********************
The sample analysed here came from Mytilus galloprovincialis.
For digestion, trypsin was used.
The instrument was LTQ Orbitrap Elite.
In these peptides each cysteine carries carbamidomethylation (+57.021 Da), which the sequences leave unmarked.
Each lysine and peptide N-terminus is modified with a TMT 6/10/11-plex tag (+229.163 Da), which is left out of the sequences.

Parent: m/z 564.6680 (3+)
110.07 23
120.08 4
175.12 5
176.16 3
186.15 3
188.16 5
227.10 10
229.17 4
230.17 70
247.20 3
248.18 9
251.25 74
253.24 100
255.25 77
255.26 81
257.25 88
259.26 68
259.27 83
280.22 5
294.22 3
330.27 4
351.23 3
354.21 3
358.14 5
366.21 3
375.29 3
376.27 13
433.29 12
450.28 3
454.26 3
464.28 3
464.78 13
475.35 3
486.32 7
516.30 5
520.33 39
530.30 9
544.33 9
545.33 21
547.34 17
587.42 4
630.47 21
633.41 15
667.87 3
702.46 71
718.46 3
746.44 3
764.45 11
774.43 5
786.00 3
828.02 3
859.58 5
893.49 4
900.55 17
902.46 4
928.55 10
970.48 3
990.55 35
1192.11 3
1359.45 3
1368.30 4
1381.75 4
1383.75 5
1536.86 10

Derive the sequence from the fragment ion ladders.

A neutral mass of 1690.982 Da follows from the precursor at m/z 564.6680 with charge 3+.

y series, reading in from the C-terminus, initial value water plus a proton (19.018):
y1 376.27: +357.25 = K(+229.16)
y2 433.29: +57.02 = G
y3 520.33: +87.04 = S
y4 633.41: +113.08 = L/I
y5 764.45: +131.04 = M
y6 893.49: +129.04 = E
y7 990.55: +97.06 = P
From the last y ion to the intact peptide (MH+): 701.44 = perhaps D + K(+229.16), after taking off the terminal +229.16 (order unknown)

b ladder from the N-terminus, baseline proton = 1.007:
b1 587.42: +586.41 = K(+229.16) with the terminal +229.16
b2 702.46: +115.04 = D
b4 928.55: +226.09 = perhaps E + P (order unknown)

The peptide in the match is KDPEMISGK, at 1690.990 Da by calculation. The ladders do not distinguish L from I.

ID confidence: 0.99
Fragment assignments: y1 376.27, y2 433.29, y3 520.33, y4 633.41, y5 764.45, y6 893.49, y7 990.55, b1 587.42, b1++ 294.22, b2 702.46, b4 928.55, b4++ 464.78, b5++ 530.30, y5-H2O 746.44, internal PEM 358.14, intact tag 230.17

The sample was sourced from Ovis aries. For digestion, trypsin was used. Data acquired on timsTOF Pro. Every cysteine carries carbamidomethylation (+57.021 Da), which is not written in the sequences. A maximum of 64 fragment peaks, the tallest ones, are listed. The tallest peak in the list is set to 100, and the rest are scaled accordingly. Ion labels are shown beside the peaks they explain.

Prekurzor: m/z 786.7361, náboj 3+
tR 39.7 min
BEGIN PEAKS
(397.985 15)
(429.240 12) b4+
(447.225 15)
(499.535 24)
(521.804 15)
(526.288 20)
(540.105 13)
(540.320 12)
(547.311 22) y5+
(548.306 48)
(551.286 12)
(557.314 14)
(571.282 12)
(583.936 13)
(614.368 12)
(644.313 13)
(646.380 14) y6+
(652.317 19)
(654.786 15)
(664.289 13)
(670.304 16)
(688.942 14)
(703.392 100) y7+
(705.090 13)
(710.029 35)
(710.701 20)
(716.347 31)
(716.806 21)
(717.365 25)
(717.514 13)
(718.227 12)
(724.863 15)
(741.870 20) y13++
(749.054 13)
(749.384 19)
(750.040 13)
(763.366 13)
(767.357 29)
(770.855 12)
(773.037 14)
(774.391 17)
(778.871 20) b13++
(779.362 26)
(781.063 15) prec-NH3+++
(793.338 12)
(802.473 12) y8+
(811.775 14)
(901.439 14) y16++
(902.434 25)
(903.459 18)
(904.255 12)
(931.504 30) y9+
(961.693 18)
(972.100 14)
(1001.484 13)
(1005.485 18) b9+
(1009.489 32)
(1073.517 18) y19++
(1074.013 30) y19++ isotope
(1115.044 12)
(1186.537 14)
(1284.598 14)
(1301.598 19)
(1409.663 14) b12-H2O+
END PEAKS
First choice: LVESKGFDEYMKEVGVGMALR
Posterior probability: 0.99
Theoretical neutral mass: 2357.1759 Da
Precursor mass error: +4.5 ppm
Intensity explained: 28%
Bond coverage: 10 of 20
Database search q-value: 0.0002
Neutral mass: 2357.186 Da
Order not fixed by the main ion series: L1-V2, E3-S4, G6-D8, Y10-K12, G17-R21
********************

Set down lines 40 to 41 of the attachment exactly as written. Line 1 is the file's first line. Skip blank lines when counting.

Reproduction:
486.32 7
516.30 5